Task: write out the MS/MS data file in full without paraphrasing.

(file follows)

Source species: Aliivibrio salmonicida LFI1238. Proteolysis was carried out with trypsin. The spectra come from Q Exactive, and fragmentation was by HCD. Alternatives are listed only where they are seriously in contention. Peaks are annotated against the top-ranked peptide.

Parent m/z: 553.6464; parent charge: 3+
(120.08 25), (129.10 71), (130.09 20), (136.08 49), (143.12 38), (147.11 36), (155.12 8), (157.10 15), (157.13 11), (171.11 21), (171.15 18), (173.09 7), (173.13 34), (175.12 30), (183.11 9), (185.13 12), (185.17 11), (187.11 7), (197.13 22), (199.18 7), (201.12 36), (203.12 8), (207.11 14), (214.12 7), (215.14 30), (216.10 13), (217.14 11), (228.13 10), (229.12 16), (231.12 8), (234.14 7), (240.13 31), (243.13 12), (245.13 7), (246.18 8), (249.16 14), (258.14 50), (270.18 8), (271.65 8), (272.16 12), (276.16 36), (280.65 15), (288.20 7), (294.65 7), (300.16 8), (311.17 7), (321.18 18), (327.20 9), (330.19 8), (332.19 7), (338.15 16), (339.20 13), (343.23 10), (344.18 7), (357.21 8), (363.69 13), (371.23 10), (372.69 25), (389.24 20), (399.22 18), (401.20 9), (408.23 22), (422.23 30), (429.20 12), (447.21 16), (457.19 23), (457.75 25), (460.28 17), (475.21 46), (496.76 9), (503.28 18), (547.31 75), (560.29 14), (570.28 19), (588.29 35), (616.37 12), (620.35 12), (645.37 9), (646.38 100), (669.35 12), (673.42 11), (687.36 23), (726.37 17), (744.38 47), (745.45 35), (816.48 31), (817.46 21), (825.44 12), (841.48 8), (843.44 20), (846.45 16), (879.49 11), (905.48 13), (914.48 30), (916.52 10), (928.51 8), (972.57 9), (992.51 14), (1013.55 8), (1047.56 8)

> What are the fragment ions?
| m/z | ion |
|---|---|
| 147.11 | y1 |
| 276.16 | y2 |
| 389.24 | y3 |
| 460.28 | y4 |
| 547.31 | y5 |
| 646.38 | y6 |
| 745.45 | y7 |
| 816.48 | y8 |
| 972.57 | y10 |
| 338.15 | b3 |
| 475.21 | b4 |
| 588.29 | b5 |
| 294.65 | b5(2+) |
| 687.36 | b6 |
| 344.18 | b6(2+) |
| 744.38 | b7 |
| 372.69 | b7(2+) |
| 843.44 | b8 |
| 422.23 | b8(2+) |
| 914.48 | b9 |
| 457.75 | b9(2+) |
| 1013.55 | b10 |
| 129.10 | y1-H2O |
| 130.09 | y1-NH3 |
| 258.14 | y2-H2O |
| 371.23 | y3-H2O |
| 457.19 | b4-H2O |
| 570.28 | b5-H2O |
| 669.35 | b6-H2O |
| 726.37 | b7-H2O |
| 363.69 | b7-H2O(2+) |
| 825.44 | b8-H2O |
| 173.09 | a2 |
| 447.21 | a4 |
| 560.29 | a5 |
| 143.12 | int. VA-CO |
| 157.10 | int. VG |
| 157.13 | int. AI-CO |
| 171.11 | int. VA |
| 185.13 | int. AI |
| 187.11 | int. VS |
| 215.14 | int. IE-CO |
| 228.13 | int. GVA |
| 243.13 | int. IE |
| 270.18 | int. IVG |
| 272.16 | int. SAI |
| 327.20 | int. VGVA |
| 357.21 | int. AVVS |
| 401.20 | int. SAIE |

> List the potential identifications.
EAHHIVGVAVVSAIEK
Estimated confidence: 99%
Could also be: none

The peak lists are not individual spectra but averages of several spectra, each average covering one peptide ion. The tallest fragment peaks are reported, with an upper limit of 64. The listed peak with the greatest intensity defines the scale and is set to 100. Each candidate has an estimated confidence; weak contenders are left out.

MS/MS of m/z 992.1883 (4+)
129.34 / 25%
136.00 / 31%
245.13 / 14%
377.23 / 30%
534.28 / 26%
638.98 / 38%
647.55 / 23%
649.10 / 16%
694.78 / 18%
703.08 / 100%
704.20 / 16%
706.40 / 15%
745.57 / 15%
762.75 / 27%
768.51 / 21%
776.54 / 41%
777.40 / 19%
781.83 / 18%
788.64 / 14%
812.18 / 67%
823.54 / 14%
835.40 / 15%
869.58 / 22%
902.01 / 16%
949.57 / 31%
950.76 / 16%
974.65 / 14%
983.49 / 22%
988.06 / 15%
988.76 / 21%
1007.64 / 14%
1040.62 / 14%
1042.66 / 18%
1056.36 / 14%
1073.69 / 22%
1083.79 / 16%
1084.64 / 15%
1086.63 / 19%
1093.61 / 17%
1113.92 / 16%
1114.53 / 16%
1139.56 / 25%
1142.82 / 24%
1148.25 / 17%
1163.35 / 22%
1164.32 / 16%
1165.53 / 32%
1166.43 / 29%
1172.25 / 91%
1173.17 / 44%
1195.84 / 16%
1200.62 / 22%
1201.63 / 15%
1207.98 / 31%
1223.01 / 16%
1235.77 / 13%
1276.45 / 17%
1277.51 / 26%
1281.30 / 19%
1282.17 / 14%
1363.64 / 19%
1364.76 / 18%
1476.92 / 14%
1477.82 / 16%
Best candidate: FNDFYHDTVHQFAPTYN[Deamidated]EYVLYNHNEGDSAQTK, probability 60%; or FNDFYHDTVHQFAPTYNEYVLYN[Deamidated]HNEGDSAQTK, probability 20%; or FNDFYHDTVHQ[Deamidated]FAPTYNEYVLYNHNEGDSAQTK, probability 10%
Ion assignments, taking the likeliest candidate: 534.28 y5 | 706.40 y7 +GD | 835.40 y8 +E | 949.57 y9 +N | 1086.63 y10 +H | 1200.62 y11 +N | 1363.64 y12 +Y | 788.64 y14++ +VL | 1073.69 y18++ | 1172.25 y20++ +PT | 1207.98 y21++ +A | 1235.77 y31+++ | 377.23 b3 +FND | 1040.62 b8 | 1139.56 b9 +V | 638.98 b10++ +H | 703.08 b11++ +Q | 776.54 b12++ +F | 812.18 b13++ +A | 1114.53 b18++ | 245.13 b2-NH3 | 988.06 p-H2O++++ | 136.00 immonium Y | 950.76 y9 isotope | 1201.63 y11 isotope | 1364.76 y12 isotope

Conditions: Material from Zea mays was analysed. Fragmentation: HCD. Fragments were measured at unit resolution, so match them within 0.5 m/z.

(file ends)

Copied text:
Source species: Aliivibrio salmonicida LFI1238. Proteolysis was carried out with trypsin. The spectra come from Q Exactive, and fragmentation was by HCD. Alternatives are listed only where they are seriously in contention. Peaks are annotated against the top-ranked peptide.

Parent m/z: 553.6464; parent charge: 3+
(120.08 25), (129.10 71), (130.09 20), (136.08 49), (143.12 38), (147.11 36), (155.12 8), (157.10 15), (157.13 11), (171.11 21), (171.15 18), (173.09 7), (173.13 34), (175.12 30), (183.11 9), (185.13 12), (185.17 11), (187.11 7), (197.13 22), (199.18 7), (201.12 36), (203.12 8), (207.11 14), (214.12 7), (215.14 30), (216.10 13), (217.14 11), (228.13 10), (229.12 16), (231.12 8), (234.14 7), (240.13 31), (243.13 12), (245.13 7), (246.18 8), (249.16 14), (258.14 50), (270.18 8), (271.65 8), (272.16 12), (276.16 36), (280.65 15), (288.20 7), (294.65 7), (300.16 8), (311.17 7), (321.18 18), (327.20 9), (330.19 8), (332.19 7), (338.15 16), (339.20 13), (343.23 10), (344.18 7), (357.21 8), (363.69 13), (371.23 10), (372.69 25), (389.24 20), (399.22 18), (401.20 9), (408.23 22), (422.23 30), (429.20 12), (447.21 16), (457.19 23), (457.75 25), (460.28 17), (475.21 46), (496.76 9), (503.28 18), (547.31 75), (560.29 14), (570.28 19), (588.29 35), (616.37 12), (620.35 12), (645.37 9), (646.38 100), (669.35 12), (673.42 11), (687.36 23), (726.37 17), (744.38 47), (745.45 35), (816.48 31), (817.46 21), (825.44 12), (841.48 8), (843.44 20), (846.45 16), (879.49 11), (905.48 13), (914.48 30), (916.52 10), (928.51 8), (972.57 9), (992.51 14), (1013.55 8), (1047.56 8)

> What are the fragment ions?
| m/z | ion |
|---|---|
| 147.11 | y1 |
| 276.16 | y2 |
| 389.24 | y3 |
| 460.28 | y4 |
| 547.31 | y5 |
| 646.38 | y6 |
| 745.45 | y7 |
| 816.48 | y8 |
| 972.57 | y10 |
| 338.15 | b3 |
| 475.21 | b4 |
| 588.29 | b5 |
| 294.65 | b5(2+) |
| 687.36 | b6 |
| 344.18 | b6(2+) |
| 744.38 | b7 |
| 372.69 | b7(2+) |
| 843.44 | b8 |
| 422.23 | b8(2+) |
| 914.48 | b9 |
| 457.75 | b9(2+) |
| 1013.55 | b10 |
| 129.10 | y1-H2O |
| 130.09 | y1-NH3 |
| 258.14 | y2-H2O |
| 371.23 | y3-H2O |
| 457.19 | b4-H2O |
| 570.28 | b5-H2O |
| 669.35 | b6-H2O |
| 726.37 | b7-H2O |
| 363.69 | b7-H2O(2+) |
| 825.44 | b8-H2O |
| 173.09 | a2 |
| 447.21 | a4 |
| 560.29 | a5 |
| 143.12 | int. VA-CO |
| 157.10 | int. VG |
| 157.13 | int. AI-CO |
| 171.11 | int. VA |
| 185.13 | int. AI |
| 187.11 | int. VS |
| 215.14 | int. IE-CO |
| 228.13 | int. GVA |
| 243.13 | int. IE |
| 270.18 | int. IVG |
| 272.16 | int. SAI |
| 327.20 | int. VGVA |
| 357.21 | int. AVVS |
| 401.20 | int. SAIE |

> List the potential identifications.
EAHHIVGVAVVSAIEK
Estimated confidence: 99%
Could also be: none

The peak lists are not individual spectra but averages of several spectra, each average covering one peptide ion. The tallest fragment peaks are reported, with an upper limit of 64. The listed peak with the greatest intensity defines the scale and is set to 100. Each candidate has an estimated confidence; weak contenders are left out.

MS/MS of m/z 992.1883 (4+)
129.34 / 25%
136.00 / 31%
245.13 / 14%
377.23 / 30%
534.28 / 26%
638.98 / 38%
647.55 / 23%
649.10 / 16%
694.78 / 18%
703.08 / 100%
704.20 / 16%
706.40 / 15%
745.57 / 15%
762.75 / 27%
768.51 / 21%
776.54 / 41%
777.40 / 19%
781.83 / 18%
788.64 / 14%
812.18 / 67%
823.54 / 14%
835.40 / 15%
869.58 / 22%
902.01 / 16%
949.57 / 31%
950.76 / 16%
974.65 / 14%
983.49 / 22%
988.06 / 15%
988.76 / 21%
1007.64 / 14%
1040.62 / 14%
1042.66 / 18%
1056.36 / 14%
1073.69 / 22%
1083.79 / 16%
1084.64 / 15%
1086.63 / 19%
1093.61 / 17%
1113.92 / 16%
1114.53 / 16%
1139.56 / 25%
1142.82 / 24%
1148.25 / 17%
1163.35 / 22%
1164.32 / 16%
1165.53 / 32%
1166.43 / 29%
1172.25 / 91%
1173.17 / 44%
1195.84 / 16%
1200.62 / 22%
1201.63 / 15%
1207.98 / 31%
1223.01 / 16%
1235.77 / 13%
1276.45 / 17%
1277.51 / 26%
1281.30 / 19%
1282.17 / 14%
1363.64 / 19%
1364.76 / 18%
1476.92 / 14%
1477.82 / 16%
Best candidate: FNDFYHDTVHQFAPTYN[Deamidated]EYVLYNHNEGDSAQTK, probability 60%; or FNDFYHDTVHQFAPTYNEYVLYN[Deamidated]HNEGDSAQTK, probability 20%; or FNDFYHDTVHQ[Deamidated]FAPTYNEYVLYNHNEGDSAQTK, probability 10%
Ion assignments, taking the likeliest candidate: 534.28 y5 | 706.40 y7 +GD | 835.40 y8 +E | 949.57 y9 +N | 1086.63 y10 +H | 1200.62 y11 +N | 1363.64 y12 +Y | 788.64 y14++ +VL | 1073.69 y18++ | 1172.25 y20++ +PT | 1207.98 y21++ +A | 1235.77 y31+++ | 377.23 b3 +FND | 1040.62 b8 | 1139.56 b9 +V | 638.98 b10++ +H | 703.08 b11++ +Q | 776.54 b12++ +F | 812.18 b13++ +A | 1114.53 b18++ | 245.13 b2-NH3 | 988.06 p-H2O++++ | 136.00 immonium Y | 950.76 y9 isotope | 1201.63 y11 isotope | 1364.76 y12 isotope

Conditions: Material from Zea mays was analysed. Fragmentation: HCD. Fragments were measured at unit resolution, so match them within 0.5 m/z.